“It’s no use going back to yesterday, because I was a different person then.”
— Alice Liddell from Lewis Carroll’s “Alice’s Adventures in Wonderland”
Six months have passed since Toru Hashimoto announced that when his term as Osaka mayor ends next month, he would retire from politics. Few believe him, but the utterance was in character, reflecting Hashimoto’s penchant for surprising allies and enemies.
With the double election for mayor and governor now one week away, the question is whether Hashimoto will, like the Cheshire Cat from “Alice’s Adventures in Wonderland,” vanish from Osaka, only to reappear with a grin elsewhere (the prime minister’s office? The Diet?) in some other guise.
Will he enter national politics if, as some media are speculating, next summer sees Upper and Lower House elections? Will he be appointed a nonelected member of Prime Minister Shinzo Abe’s Cabinet after the new year, or at the very least chairman of some blue-ribbon government reform panel? Or, will he become an influential courtier, pontificating on the state of Japan on television by day, and slipping in and out of smoke-filled rooms and expensive nightclubs for private conversations with senior politicians at night?
Answers vary, but where Hashimoto ends up next depends upon three things: the results of the Nov. 22 double election, his support in Tokyo and, perhaps most importantly, his own financial situation.
A loss by Hashimoto’s hand-picked successor for mayor, Hirofumi Yoshimura, to Akira Yanagimoto, who is backed by the local chapters of the Liberal Democratic Party and Japan Communist Party, would likely create concerns about whether Hashimoto can still be a major political force, especially with the new national party, Osaka Ishin no Kai, he is creating.
In politics, where power is often perception, Hashimoto could find his phone calls to senior LDP figures unreturned if a sense grows that his ability to expand the Ishin movement, with its LDP (or, at least, Abe) friendly views on constitutional revision, has waned.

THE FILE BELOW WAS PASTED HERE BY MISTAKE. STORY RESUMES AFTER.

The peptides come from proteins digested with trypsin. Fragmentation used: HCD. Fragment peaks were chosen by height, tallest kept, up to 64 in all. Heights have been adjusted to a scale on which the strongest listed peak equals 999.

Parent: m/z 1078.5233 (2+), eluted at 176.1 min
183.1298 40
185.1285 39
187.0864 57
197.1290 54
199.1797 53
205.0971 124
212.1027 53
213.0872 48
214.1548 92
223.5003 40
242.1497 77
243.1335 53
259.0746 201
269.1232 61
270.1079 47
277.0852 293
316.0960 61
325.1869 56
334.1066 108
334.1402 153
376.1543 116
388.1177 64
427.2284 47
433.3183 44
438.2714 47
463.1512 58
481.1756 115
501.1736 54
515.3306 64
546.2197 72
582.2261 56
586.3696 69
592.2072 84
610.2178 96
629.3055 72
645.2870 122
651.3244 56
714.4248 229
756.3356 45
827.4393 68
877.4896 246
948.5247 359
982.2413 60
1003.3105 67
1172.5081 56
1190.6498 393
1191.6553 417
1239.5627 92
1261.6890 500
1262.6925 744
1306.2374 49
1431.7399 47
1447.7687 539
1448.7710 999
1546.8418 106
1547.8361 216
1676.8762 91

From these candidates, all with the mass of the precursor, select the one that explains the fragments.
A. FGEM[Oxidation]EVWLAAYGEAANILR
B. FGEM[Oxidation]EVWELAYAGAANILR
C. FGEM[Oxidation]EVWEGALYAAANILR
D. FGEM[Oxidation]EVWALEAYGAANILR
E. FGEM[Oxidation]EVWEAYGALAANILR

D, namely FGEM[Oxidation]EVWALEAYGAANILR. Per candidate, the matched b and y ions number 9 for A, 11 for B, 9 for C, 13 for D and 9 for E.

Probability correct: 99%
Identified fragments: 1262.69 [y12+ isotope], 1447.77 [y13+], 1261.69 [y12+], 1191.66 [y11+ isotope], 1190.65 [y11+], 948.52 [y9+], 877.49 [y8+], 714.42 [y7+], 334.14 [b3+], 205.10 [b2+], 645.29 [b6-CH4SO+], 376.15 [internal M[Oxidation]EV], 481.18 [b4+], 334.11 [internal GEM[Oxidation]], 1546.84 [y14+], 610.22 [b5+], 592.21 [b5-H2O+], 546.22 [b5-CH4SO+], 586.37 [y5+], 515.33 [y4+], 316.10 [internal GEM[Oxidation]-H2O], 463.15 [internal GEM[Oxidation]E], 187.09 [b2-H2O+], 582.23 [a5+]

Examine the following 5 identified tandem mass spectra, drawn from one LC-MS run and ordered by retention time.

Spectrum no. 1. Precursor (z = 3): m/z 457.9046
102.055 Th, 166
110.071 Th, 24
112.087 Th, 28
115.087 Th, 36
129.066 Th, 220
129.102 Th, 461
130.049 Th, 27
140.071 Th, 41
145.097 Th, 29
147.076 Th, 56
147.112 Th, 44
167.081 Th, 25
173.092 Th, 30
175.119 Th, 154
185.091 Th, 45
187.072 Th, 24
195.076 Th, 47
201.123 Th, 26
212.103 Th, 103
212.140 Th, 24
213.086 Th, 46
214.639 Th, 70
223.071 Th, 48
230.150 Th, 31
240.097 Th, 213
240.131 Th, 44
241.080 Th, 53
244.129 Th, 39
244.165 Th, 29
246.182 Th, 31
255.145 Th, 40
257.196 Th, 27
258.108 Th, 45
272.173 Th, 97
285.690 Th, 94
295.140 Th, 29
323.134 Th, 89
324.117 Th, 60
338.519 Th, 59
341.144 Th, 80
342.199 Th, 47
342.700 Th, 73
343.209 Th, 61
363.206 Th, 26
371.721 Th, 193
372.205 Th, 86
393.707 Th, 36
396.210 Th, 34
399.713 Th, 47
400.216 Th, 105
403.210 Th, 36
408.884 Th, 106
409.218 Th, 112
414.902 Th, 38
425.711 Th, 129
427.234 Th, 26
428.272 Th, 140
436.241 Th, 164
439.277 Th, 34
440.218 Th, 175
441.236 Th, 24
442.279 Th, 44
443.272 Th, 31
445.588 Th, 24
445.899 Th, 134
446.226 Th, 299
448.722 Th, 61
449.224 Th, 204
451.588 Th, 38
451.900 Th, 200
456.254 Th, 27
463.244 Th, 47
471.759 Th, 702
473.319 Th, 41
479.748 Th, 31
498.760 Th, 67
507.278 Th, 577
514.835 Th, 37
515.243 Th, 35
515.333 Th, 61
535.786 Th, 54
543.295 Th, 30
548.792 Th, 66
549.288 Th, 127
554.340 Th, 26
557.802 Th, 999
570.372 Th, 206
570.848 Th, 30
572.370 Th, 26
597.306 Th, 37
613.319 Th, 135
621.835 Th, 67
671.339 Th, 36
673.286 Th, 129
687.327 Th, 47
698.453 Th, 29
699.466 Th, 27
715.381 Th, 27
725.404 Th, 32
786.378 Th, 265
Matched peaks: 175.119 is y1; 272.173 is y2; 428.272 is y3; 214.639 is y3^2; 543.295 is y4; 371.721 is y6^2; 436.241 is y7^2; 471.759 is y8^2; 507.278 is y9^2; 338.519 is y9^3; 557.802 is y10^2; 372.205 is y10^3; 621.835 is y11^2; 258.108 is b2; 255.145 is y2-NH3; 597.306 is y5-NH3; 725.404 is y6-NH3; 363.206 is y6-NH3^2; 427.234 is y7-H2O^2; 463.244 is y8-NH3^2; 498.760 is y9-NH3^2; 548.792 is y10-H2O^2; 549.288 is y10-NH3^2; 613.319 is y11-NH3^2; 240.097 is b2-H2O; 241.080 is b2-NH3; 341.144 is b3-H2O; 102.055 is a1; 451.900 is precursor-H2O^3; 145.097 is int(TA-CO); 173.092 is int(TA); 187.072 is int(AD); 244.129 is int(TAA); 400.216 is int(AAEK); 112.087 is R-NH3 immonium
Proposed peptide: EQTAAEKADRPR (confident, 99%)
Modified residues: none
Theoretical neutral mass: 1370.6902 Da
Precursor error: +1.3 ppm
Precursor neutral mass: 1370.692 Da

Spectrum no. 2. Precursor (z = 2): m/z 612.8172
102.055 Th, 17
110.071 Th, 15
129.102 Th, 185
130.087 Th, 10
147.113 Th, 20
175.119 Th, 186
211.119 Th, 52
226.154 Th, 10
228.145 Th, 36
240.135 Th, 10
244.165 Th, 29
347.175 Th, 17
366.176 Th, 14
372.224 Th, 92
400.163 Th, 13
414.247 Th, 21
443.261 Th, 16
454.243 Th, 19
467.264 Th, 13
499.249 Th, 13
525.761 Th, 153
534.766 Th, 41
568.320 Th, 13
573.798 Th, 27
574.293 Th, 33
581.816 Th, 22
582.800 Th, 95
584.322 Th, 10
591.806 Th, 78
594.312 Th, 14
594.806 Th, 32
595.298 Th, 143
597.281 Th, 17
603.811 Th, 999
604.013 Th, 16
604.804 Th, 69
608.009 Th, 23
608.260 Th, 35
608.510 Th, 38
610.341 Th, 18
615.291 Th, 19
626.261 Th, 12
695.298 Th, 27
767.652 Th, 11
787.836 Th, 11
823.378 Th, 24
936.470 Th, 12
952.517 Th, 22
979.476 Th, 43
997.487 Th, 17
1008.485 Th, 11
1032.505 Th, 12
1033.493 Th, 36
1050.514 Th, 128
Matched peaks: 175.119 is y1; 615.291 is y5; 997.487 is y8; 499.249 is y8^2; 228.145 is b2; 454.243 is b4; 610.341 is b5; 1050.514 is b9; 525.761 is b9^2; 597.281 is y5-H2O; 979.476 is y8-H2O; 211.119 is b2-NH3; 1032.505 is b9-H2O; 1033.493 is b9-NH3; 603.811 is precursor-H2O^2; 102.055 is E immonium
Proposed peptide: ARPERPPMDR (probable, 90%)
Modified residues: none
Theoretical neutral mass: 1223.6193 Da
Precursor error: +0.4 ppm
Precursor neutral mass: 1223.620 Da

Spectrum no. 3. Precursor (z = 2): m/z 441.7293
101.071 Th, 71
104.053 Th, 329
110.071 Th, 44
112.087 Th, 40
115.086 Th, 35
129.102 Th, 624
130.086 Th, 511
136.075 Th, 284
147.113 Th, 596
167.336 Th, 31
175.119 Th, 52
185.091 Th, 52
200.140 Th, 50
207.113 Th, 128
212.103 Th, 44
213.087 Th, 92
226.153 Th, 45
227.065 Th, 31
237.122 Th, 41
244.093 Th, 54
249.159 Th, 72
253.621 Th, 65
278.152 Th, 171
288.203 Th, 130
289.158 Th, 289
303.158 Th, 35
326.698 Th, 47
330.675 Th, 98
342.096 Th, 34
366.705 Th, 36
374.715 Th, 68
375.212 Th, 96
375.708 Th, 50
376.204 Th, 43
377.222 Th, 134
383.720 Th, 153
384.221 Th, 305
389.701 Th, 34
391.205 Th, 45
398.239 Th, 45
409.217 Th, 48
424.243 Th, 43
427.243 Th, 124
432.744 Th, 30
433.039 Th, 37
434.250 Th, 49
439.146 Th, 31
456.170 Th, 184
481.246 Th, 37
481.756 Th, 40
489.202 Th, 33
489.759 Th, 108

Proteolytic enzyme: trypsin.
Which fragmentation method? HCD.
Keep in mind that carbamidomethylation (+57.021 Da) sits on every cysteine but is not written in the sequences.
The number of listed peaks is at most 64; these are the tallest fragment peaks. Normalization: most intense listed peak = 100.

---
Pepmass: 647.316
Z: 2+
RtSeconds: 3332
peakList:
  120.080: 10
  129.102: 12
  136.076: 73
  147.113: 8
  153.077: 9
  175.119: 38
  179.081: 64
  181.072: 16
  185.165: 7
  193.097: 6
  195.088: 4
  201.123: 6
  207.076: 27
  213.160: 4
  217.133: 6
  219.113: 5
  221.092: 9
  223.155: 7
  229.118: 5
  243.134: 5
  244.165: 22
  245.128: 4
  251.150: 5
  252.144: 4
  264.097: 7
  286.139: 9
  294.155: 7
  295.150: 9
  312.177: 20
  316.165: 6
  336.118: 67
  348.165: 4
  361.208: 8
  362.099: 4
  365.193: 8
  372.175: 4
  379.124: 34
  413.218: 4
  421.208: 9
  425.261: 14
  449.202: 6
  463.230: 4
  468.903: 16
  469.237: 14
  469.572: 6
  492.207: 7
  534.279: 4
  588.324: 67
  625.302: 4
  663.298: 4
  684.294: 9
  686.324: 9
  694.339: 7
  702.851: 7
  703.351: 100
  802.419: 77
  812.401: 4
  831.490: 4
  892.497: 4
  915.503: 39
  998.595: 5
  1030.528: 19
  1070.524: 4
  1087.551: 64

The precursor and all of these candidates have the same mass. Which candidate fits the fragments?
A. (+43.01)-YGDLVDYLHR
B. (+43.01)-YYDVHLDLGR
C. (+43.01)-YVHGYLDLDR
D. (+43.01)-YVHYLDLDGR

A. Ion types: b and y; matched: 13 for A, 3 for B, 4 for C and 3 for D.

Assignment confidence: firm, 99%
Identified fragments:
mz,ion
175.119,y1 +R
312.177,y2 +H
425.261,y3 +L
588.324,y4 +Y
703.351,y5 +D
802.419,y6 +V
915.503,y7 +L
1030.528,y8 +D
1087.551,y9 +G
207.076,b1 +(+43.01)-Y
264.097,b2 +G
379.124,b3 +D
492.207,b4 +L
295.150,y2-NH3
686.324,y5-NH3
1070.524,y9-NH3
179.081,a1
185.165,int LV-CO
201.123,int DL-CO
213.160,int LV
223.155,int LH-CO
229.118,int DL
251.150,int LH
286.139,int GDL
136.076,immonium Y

That leads to the second unknown, which is Hashimoto’s support base in Tokyo. Sure, he and Osaka Gov. Ichiro Matsui can pop by for tea and crumpets with Abe and Chief Cabinet Secretary Yoshihide Suga whenever they are in town. But the LDP remains a series of factions and not all of them are as anxious to court Hashimoto as Abe, or at least Suga, sometimes appears to be.
Mayoral candidate Yanagimoto is the nephew of Takuji Yanagimoto, an Upper House member from Osaka who belongs to the faction of Wakayama-based Toshihiro Nikai.
He, in turn, has proposed a plan to revitalize Osaka that Hashimoto has criticized as vague, hinting it’s merely a political ploy by a Yanagimoto ally to win votes in the Osaka races.
But if the younger Akira wins the Osaka mayor’s chair, the Nikai faction wins an ally and Abe and Suga have to think more carefully about how to handle Hashimoto.
Finally, money. Hashimoto was a well-paid private attorney and television commentator before going into politics. Becoming a Diet member not only means spending lots of money, it also means stricter laws governing things like payment for television appearances. Does Hashimoto want the financial risk that comes with entering national politics, or will he take the safer route and remain in private practice, where he’s sure to add to his bank account?
Perhaps Hashimoto himself does not know. He may attempt to reinvent himself after he leaves office, to convince the world he is not the same person he was yesterday. And that leads to the most important question of all: After seven years in the political limelight, who is he really? Ah, that’s the great puzzle. Curiouser and curiouser, indeed.